It’s Wednesday afternoon and we are motoring SLOWLY up the ICW toward Hampton VA. The scenery here is pretty primeval and there isn’t a home for miles. However, millions of mosquitoes love it here, a factor that I neglected to prepare for when we went to sleep last night. The wind died down before dawn and we woke up to dozens , perhaps hundreds, making a feast out of us. Not a great way to begin the day. Did I mention that it was 04:00 when we realized that we were not alone? I was killing the stragglers for hours. I won’t make the same mistake twice. Well, not tonight at least. Along the way we are passed by periodically by faster boats in the flotilla of “snow birds” heading north.With about two days between us and Hampton, we should be there in time to jump out when the wind shifts back to a more southerly direction, predicted to be as early as Thursday night. Once the wind shifts we should be able to sail to CT with a good following wind. Fingers crossed that it works out. However, if we don’t have enough wind, we will just fire up the “iron wind” and motor the whole way. We carry plenty of fuel and I will be sure to fill up prior to heading out.
As we cover the miles, a number of fairly minor things have been causing problems. I expected this as it’s nearly impossible to pick up on all the details in a boat survey, no matter how carefully we went over everything. For example, the forward macerator pump that empties the holding tank needs to be primed sometimes before it will empty the tank if it isn’t used regularly. Unfortunately, I didn’t know this so when I tried to use it, I let it run too long and burned out the impeller and pump. Good news, there was a spare on board. All better now.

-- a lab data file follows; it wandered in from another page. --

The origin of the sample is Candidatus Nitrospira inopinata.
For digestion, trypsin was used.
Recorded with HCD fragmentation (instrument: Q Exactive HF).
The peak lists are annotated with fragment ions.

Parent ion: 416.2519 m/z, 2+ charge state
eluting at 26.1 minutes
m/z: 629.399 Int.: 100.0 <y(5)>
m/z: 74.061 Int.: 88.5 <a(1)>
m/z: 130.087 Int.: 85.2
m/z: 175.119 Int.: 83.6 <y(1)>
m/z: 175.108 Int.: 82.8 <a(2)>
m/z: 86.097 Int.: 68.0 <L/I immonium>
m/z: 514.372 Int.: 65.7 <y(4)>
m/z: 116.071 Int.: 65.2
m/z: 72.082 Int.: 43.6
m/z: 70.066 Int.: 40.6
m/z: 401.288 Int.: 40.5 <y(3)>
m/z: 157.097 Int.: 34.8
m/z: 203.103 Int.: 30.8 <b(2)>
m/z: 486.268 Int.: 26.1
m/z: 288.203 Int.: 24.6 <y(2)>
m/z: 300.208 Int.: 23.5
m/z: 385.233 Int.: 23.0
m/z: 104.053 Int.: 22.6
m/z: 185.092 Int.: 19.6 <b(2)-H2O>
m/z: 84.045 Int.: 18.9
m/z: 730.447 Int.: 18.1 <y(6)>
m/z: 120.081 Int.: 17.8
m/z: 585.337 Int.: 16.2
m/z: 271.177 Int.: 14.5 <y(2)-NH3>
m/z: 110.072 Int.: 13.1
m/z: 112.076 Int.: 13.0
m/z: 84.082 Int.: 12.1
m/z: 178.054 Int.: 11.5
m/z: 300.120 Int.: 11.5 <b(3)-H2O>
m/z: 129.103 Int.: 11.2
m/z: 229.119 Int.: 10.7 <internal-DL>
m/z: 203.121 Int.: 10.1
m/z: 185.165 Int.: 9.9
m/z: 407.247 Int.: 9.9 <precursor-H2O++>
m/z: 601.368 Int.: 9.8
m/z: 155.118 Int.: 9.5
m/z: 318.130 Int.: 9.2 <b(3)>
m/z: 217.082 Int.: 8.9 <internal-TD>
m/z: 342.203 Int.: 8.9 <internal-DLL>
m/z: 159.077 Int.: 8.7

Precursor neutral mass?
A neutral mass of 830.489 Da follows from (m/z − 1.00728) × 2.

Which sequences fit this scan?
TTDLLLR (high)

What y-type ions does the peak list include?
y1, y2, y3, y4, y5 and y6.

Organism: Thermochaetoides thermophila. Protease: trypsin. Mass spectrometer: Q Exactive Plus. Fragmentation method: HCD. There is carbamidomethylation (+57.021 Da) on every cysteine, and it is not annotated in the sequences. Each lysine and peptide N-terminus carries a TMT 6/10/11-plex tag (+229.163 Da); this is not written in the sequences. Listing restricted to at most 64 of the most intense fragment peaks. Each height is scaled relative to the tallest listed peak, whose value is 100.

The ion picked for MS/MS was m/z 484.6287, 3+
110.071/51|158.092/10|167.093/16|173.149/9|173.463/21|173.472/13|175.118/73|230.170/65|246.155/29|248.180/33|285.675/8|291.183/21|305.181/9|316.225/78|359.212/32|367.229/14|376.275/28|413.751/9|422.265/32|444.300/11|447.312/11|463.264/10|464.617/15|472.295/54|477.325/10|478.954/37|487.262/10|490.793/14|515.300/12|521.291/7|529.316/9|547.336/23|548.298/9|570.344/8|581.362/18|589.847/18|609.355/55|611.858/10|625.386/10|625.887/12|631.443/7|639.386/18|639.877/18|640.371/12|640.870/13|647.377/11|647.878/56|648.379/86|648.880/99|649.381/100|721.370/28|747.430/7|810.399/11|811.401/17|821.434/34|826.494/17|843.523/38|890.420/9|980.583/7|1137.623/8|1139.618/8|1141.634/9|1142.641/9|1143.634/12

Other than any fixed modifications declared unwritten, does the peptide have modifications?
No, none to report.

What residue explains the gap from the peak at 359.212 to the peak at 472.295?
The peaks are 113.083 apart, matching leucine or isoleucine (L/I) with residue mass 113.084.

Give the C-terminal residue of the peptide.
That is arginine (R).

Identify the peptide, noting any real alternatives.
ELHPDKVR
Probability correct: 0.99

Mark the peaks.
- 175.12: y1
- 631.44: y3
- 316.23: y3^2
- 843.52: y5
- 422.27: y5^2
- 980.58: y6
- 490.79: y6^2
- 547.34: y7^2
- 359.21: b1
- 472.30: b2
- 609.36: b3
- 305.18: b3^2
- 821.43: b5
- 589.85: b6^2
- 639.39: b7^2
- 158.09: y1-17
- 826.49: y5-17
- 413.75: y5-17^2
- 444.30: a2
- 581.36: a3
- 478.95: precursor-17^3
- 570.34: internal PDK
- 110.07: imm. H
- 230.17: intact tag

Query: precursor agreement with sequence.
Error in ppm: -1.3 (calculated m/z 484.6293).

Also, the speedo unit that measures the boat’s speed through the water decided to crap out today. I noticed that it seemed to be giving some odd readings while we were offshore cor the last few days so I calibrated it to take out the error in the reading, which was clearly not correct. It seemed to work yesterday but today the unit didn’t work at all and showed a blank screen when I turned everything 0n for the day.
I guess that goes with the territory as this is a complex boat and besides, there are more than a dozen instruments and repeaters on the boat so I suppose that it’s only natural that something will crap out from time to time. But wait, there’s more.
The owner mentioned that the engine hour readout sometimes doesn’t work when you first turn on the engine and yet was still counting hours of run time for the motor. The day of the survey it was working fine. Alas, it must have been on it’s best behavior as it hasn’t turned on for the last two days. I guess I should have made a bigger deal about it. Oh well, hope it doesn’t cost too much to replace.
Well, that covers it for now and I suppose some little “hitches” are to be expected. I will try not to think about all of those details for now. The good news is that a lot more is working than isn’t.
On a more positive note, today I noticed that there were some photos on my camera that I had taken over the last week and had forgotten to download. Just for fun, a few of the more interesting ones.
There is a lot of military air traffic as we worked our way up the waterway with copters and jets nearly constantly in view. This little helicopter came very close to us. Jim thought that it was military. I sure hope that he was wearing his seat-belt. I mentioned in my last post that we caught a tuna. Here’s a photo of it as it came up to be landed. Looks pretty big? Not really but a nice “action” shot, never the less.And, I can’t believe that I forgot about our turtle encounter. We passed quite a few while we were offshore. This one had a seabird taking a rest on it’s back.After a bit, he poked his head up to see who was coming by as if to say, “hey you bud, I was sleeping” I’d guess that this turtle was nearly 4’ across.I sure hope that the wind will turn as planned so I won’t have to worry about replacing crew that runs out of “away time”. Besides, Brenda tells me that the lawn needs to be cut. It had better not grow much more before I get home next week.
For now, I’ll have to think “grass stunting” thoughts . Given that our run north seems to be progressing about as fast as “watching grass grow”, I shouldn’t have any trouble with that line of thinking.
So, for now, inching toward Hampton and home.